Non-fragile organisations rely primarily on their business model, systems and processes or powerful brands to survive amid widespread economic shocks. The only way is with differentiated offerings and a highly-skilled workforce—the right people in the right roles doing the right things.

All of this confirms the tried and true maxim: In times of significant disruption, there are also great opportunities. The assumptions on which the entire organisation was built and operated pre-pandemic are thrown out, often shaking the firm’s very foundation.

The gap is widening, and as the pace of change accelerates, the fastest and boldest movers are likely to separate themselves from the pack. Many firms manage to respond to challenges with unprecedented speed, doing in days or weeks what would have taken them multiple months in the past.

Expect these innovations to persist post-pandemic with even more projects to come. The widening gap means these firms are ready for the future.

Key components of Success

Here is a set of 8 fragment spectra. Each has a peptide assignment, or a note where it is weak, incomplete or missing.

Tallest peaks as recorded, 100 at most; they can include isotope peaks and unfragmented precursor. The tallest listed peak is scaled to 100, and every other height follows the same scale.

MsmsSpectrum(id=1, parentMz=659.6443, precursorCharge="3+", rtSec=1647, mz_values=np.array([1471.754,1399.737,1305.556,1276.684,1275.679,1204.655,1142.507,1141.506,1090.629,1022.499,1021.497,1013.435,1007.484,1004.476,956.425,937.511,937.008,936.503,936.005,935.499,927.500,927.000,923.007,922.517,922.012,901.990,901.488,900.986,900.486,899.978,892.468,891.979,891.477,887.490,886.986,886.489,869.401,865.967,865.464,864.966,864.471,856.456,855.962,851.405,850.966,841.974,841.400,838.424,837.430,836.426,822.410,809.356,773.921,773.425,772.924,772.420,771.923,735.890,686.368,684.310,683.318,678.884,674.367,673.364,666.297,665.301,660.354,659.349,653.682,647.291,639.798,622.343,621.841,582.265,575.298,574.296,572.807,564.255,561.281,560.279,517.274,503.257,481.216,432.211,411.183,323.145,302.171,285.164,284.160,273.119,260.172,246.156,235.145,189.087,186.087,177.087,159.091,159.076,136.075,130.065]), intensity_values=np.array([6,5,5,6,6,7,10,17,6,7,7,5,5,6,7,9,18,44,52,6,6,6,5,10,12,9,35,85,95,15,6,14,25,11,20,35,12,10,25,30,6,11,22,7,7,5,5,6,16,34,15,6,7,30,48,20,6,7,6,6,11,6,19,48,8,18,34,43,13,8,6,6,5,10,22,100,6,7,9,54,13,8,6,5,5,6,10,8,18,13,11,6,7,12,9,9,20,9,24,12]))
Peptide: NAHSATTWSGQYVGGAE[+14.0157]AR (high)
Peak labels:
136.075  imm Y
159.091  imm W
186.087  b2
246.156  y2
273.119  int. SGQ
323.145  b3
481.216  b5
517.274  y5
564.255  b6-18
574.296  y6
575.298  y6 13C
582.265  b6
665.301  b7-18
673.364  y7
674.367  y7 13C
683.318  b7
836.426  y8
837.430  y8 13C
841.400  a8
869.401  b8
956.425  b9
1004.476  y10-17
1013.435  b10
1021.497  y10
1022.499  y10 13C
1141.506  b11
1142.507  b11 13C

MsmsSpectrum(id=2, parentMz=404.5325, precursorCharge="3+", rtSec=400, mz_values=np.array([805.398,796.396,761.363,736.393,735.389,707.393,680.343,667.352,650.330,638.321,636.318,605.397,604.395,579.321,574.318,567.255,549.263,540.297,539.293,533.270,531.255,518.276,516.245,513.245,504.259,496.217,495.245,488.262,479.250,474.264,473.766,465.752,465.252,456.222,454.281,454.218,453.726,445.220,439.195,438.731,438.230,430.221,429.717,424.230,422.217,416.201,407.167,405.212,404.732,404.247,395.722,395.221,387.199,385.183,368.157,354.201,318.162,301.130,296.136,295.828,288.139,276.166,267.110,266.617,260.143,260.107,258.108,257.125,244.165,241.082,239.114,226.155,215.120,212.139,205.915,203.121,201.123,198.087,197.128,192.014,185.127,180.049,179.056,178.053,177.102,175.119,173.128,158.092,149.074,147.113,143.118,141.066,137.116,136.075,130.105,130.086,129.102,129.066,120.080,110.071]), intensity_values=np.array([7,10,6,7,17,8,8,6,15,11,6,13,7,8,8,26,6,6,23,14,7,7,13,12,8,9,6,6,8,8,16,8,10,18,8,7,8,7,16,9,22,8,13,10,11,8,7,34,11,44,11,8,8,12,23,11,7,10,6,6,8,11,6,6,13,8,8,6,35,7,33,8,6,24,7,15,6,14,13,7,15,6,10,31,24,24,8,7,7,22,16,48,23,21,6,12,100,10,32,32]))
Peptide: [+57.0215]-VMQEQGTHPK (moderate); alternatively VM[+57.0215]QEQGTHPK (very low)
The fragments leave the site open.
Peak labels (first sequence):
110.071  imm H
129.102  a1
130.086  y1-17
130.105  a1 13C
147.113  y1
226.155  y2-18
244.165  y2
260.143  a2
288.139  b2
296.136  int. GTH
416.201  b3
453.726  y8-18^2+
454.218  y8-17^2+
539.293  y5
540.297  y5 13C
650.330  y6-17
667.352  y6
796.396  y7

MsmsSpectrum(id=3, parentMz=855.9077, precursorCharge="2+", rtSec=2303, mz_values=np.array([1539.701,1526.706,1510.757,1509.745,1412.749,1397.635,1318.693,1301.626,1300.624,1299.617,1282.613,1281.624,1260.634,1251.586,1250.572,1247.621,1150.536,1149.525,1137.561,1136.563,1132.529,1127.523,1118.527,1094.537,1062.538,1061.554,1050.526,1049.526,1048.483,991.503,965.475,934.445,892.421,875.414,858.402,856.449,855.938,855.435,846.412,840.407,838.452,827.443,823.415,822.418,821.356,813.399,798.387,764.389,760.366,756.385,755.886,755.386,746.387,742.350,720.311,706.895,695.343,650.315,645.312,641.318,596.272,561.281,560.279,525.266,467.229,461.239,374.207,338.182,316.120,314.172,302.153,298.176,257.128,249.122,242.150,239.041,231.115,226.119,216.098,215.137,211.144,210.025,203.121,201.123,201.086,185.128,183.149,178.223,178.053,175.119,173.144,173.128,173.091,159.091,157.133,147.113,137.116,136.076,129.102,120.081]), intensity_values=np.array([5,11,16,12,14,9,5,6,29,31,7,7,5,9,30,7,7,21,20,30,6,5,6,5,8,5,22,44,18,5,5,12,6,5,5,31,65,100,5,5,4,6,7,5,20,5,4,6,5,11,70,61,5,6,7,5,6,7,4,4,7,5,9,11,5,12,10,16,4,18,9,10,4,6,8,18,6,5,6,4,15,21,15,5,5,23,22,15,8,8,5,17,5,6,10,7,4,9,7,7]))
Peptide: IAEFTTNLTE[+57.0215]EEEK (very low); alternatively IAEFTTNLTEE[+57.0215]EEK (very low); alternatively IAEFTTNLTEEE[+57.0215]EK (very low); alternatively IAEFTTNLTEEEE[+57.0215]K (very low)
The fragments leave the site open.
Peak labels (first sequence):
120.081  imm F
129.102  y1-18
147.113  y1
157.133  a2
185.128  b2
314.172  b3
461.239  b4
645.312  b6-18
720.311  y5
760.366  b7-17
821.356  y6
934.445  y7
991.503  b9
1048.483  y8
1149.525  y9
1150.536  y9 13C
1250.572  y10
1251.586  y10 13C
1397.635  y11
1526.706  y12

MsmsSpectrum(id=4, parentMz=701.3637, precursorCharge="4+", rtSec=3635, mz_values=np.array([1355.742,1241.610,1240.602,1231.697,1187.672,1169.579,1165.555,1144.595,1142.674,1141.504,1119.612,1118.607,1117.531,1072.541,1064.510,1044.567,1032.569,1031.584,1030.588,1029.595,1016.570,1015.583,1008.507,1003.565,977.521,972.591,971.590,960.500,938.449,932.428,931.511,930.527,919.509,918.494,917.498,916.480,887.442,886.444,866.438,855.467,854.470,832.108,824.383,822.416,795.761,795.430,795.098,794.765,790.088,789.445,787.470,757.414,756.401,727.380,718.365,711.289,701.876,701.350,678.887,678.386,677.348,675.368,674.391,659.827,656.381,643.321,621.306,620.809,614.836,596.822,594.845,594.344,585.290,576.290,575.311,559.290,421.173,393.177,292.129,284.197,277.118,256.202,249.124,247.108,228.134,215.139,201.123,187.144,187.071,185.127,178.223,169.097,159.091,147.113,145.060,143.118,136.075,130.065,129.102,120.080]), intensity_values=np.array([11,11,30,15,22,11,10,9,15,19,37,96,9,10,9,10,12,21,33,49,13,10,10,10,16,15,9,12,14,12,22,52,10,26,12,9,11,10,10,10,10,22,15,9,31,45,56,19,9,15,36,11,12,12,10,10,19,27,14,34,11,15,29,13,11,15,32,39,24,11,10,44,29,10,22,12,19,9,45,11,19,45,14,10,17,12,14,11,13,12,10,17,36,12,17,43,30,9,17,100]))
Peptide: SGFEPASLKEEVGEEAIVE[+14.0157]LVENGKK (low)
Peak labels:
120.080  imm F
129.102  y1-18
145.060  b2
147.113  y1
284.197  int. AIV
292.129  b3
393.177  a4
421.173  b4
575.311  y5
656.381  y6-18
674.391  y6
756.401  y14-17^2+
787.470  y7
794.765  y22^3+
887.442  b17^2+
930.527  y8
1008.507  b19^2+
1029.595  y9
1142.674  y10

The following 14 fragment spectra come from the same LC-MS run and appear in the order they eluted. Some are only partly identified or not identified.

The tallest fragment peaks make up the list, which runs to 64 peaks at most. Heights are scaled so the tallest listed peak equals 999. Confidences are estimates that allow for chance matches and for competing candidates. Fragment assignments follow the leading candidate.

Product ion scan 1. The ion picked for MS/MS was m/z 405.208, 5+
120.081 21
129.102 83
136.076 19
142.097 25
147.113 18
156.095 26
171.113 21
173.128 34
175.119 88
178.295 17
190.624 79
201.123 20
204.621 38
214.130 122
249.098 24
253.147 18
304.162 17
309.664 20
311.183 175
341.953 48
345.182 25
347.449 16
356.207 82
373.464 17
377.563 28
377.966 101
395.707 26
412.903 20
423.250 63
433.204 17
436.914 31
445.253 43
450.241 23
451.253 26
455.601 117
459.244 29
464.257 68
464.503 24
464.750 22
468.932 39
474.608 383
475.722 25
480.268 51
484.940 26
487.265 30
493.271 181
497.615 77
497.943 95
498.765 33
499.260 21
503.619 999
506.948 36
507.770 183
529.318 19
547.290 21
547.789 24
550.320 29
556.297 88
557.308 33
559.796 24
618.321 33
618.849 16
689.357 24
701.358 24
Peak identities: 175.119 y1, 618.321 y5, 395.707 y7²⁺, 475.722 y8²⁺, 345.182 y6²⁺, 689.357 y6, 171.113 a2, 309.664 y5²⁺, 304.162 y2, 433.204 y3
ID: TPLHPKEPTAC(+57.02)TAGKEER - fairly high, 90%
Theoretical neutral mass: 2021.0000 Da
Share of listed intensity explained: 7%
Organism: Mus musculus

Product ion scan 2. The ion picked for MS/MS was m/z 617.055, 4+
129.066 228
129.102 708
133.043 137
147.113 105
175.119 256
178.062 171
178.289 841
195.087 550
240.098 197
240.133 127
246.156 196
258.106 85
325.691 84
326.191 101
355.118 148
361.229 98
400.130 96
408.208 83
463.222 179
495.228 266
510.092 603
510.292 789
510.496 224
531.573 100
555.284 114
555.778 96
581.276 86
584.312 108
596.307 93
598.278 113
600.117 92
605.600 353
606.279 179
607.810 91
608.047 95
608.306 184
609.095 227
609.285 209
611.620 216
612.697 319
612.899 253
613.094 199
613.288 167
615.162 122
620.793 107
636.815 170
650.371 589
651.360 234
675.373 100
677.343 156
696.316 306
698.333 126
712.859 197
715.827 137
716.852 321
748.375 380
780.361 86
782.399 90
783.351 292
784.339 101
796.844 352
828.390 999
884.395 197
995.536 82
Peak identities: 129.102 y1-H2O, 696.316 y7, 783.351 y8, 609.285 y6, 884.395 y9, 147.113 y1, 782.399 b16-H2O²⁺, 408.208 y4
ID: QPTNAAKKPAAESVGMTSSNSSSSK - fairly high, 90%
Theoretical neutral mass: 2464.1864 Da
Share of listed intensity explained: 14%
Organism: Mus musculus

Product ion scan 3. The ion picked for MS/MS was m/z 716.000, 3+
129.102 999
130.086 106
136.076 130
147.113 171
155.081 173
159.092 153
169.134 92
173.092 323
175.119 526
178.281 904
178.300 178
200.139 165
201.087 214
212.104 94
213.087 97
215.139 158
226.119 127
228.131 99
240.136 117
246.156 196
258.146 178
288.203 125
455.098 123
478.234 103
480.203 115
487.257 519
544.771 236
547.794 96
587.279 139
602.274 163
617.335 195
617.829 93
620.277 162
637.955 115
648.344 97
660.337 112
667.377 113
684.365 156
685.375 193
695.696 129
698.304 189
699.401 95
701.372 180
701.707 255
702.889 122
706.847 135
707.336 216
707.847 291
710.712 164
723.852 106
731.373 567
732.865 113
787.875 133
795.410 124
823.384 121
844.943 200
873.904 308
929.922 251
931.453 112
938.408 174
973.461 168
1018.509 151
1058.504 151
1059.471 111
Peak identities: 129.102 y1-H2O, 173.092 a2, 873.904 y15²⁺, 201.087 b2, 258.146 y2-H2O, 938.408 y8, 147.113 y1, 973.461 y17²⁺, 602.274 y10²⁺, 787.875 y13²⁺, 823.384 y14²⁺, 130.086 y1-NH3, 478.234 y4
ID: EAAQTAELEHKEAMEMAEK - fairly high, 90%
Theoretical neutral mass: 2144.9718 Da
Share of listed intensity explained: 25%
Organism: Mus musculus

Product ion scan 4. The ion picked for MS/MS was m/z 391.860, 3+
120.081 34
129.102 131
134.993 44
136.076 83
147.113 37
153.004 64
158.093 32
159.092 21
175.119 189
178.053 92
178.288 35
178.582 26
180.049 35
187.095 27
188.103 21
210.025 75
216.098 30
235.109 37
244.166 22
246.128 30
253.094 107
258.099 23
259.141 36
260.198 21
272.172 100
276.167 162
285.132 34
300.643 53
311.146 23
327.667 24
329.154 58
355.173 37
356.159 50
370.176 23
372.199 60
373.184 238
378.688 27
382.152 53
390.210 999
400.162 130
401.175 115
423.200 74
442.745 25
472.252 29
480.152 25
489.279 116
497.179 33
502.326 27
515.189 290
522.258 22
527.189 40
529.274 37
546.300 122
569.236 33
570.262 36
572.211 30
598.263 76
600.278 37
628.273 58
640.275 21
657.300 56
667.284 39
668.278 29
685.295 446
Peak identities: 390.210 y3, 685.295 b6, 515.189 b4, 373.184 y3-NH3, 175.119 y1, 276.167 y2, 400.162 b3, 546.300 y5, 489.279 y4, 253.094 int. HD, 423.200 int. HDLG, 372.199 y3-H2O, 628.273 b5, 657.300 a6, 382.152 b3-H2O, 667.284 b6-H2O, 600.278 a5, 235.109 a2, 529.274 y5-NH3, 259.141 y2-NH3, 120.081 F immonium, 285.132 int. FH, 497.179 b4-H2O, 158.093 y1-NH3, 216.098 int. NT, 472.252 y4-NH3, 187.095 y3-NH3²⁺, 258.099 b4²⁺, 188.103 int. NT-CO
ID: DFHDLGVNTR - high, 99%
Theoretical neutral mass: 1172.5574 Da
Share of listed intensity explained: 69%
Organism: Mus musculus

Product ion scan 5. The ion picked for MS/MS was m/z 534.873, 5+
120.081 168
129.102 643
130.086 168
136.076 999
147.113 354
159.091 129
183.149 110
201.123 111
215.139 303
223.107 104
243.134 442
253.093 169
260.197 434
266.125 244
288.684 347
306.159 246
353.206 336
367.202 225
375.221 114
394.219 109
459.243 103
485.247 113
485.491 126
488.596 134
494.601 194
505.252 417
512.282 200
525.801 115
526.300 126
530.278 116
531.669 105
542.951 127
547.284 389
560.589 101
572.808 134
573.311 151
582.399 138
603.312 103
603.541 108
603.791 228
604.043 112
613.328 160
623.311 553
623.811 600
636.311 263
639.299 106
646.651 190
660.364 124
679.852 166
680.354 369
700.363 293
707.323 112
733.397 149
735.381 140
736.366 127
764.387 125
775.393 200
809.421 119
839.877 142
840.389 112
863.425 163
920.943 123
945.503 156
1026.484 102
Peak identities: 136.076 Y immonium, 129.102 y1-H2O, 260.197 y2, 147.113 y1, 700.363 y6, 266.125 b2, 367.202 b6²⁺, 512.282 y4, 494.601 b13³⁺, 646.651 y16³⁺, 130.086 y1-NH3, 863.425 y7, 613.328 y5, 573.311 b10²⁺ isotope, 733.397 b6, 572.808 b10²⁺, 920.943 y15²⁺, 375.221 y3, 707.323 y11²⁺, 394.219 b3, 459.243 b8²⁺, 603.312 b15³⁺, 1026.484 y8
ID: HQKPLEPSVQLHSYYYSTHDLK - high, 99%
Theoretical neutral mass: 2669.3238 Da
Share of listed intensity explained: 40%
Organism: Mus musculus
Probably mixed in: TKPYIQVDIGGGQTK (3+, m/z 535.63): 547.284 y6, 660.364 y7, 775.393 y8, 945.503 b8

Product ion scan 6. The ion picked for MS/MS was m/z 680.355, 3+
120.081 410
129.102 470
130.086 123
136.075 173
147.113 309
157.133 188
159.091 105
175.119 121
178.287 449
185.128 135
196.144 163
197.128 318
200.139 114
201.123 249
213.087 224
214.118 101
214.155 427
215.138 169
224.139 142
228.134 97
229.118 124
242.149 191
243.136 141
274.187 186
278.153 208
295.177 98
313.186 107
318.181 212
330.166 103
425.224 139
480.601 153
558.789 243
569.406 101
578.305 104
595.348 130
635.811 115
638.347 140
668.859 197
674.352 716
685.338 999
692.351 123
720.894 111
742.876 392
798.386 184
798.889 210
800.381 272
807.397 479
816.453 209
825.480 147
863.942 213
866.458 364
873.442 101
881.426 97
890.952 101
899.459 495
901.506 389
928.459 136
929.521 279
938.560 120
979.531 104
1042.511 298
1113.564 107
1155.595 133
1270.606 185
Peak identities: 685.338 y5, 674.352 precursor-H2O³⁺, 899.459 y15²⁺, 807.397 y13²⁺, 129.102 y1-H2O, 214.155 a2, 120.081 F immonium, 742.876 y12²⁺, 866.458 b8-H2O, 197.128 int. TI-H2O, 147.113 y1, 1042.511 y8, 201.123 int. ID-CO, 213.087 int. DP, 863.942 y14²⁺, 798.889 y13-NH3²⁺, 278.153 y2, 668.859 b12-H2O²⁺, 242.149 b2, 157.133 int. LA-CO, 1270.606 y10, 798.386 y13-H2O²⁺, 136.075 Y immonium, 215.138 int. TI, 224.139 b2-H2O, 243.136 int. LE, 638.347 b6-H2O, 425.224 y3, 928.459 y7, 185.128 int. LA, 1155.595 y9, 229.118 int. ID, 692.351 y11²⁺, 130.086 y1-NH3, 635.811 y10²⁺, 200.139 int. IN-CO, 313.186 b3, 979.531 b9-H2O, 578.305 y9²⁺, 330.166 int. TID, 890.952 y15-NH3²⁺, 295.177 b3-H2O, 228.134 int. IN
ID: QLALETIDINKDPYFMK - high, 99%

The first steps should always be a thorough diagnosis and analysis. Accept that achieving goals and rapid growth requires a severe rethinking of business theory is a must-have.

Business model innovation was by far the most important strategic lever in addressing the crisis. Innovating the service portfolio to meet clients’ changing needs in delivering their services is an adequate response.

The development of new capabilities focused on:

  • New digital experiences.
  • New partnerships within and outside the profession.
  • Faster services and development through speedier iteration.
  • Changes in their ability to deliver these new needs and new services.

 

Most innovations focused on the client-facing parts of the business, including service models and client experience improvements. Cost and headcount reductions are only made by the firms most affected by the crisis. While many firms initiate innovation through investment to develop their core business, others use mergers and acquisitions to increase resources to gain the upper hand.

Creating Your Strategic Future